It’s the first anniversary of my work as pastor at my church. To mark the occasion, I think it’s only appropriate to write a bit about — change.
I think it would be a fairly objective statement to say we’ve been going through a little bit of change at my church this year. Come to think of it, “a little bit” might be somewhat of an understatement. The entire year has been a whirlwind of building relationships, learning to know and trust each other, and riding the waves of transition that come with a shift in leadership.
Change has been obviously visible here. Liturgy has shifted, the sermons are different, policies have been revised, there are a lot of new faces in leadership, there are a lot of new faces in the congregation. It’s easy to look around these halls and identify the many tangible ways in which considerable change has happened in this short time.
Thank goodness that this breadth of change is not always the norm, but living through a year of considerable change is an opportunity to acknowledge: even when change is not so tangibly present, it is always a constant of life. Never comfortable but always necessary, change is a constant in healthy lives, relationships and communities.
It’s not, in other words, a question of whether change will come. It’s rather a question of how we will handle it when it gets here.
I realized this yesterday, after a brief conversation with a church member. Along with internal organizational change, this year has welcomed some visible changes at our church. Several months ago, the building committee began plans to remove and restore the beautiful apse windows at the front of the nave, restoration work that is necessary for the care and upkeep of this historical sanctuary.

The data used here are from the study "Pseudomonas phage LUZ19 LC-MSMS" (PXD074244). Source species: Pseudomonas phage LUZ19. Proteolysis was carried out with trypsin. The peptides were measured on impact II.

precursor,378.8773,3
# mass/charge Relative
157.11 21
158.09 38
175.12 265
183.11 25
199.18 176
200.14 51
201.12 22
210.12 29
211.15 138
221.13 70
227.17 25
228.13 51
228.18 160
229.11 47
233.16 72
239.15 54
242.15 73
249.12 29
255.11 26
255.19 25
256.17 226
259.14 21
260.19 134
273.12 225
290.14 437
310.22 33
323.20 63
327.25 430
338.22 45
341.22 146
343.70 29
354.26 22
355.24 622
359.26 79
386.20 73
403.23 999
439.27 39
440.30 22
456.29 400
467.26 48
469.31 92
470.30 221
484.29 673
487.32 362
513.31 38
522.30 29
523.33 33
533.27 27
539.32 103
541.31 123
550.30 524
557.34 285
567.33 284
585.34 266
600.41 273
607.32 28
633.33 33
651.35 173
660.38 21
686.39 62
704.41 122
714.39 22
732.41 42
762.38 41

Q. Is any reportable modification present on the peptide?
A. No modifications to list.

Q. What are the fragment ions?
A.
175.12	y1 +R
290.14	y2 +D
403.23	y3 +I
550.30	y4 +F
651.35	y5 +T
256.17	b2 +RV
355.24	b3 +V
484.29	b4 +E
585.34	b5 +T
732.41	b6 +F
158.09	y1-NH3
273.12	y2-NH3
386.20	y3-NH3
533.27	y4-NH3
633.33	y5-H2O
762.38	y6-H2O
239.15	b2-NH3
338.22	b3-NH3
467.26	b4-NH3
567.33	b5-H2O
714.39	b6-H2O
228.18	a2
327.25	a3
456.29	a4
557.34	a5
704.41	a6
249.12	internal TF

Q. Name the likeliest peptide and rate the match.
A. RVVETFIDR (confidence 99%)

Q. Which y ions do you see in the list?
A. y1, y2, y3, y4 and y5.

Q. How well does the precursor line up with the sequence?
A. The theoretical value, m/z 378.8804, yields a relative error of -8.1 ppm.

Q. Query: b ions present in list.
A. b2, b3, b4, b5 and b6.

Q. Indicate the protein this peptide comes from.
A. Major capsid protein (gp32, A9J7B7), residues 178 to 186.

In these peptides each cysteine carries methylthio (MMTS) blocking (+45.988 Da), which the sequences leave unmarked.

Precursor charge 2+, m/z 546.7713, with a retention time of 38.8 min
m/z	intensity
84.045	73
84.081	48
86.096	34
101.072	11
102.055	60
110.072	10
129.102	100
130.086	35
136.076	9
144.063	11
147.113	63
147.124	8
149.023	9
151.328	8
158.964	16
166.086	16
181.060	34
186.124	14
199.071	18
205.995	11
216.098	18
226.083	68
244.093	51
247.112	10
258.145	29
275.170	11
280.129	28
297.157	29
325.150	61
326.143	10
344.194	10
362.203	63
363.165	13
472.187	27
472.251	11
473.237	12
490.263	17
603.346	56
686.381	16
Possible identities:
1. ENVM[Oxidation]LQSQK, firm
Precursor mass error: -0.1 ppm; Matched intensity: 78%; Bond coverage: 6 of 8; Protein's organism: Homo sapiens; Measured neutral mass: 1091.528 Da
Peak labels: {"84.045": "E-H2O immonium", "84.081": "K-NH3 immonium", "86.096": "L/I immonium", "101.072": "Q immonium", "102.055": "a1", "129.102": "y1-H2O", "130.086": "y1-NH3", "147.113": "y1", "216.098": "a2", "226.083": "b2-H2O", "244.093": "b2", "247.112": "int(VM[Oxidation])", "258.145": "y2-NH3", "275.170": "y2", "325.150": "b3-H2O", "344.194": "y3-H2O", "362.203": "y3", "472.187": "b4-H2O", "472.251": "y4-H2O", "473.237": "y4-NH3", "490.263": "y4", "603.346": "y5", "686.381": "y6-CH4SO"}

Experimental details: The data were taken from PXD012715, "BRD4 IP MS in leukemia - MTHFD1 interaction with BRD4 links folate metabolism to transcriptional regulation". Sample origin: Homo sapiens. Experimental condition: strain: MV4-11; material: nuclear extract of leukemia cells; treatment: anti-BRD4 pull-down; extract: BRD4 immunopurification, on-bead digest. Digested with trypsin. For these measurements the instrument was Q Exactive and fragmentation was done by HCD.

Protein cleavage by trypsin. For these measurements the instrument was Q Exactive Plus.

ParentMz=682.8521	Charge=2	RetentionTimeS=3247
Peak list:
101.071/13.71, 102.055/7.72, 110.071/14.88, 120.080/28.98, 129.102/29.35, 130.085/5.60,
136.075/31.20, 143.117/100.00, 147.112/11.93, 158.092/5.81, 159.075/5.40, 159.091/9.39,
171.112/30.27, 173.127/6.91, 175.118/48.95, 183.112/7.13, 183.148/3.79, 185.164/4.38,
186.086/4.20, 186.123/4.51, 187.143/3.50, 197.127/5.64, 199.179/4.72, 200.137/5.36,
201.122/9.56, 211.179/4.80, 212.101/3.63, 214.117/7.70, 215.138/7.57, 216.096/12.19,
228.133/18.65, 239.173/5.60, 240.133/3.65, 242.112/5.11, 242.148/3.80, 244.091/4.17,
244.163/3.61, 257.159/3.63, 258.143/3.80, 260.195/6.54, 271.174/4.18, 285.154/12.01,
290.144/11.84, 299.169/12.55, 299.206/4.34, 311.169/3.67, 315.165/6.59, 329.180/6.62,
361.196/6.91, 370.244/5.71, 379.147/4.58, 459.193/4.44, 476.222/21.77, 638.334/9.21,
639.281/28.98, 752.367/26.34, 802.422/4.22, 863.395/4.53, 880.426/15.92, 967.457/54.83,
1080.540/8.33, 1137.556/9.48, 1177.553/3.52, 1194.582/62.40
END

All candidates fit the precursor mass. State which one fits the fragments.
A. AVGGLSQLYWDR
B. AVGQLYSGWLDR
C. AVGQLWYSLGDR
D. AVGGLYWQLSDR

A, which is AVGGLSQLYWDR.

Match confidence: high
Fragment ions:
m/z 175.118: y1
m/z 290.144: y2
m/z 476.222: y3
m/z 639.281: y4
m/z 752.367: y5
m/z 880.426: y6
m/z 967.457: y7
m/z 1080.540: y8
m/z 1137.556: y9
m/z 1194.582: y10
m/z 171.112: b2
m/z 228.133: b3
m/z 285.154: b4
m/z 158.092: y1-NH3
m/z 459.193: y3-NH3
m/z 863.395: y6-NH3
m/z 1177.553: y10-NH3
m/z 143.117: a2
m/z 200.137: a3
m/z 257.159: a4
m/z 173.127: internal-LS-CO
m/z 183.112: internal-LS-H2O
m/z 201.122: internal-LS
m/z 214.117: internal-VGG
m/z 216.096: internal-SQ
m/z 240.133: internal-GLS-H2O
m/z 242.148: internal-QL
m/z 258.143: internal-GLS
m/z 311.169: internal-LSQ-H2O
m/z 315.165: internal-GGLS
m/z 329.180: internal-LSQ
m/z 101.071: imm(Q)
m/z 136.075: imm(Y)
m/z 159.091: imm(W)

We tried to get everybody ready for the changes, but even having seen the pictures of planned scaffolding, the first time I walked into the nave and saw it in person my heart sank. I could only imagine the feelings of parishioners upon seeing the scaffolding grow each week. In combination with all the changes across the system in our church this year, the scaffolding felt jarring, almost like a slap in the face.
After worship yesterday a congregation member stopped me and said, “You know, Pastor Amy, I have been so unsettled by this scaffolding. I don’t like it, and it feels different and intrusive. So I’ve been struggling these past weeks, sitting here looking at it. But, you know, today I noticed that little staircase at the top of the scaffolding. It’s a small, precarious-looking staircase. But today in worship the thought occurred to me: that staircase is providing access to parts of this church that haven’t been visited in decades. Because of the scaffolding and that stairway, we might see different parts of our church from different perspectives, and I think that’s a gift.”
His comments gave me pause. I’d been wondering how to communicate that all will be well, that the change won’t unmoor us from the things that are most important. But when I heard this perspective — one I’d never thought of myself — I realized that the constant of change is only affected by our ability to see it as opportunity rather than disaster.
Sure, discomfort comes when things shift. And no matter how hard we try, we cannot keep change from happening. What we can do, I remembered yesterday, is choose the manner in which we will meet the change. We can choose to allow the discomfort to overtake our experience. Or we can, as I was reminded by my wise church member, choose to see the possibilities that come with this constant part of life.
Change is hard, there’s no doubt about it. But weathering the change together makes a community stronger. Learning to see the change we live as possibility might shift the way we look at our lives, and it might even take us to places we never imagined possible.
After that conversation yesterday, with my perspective altered just a bit, I felt thankful that I’m a preacher, someone who lives immersed in a world of metaphors. Because I can tell you right now, I loved the visual image of embracing change as a possibility for seeing life differently. But there is no way I am climbing those stairs!
Published first at Baptist News Global!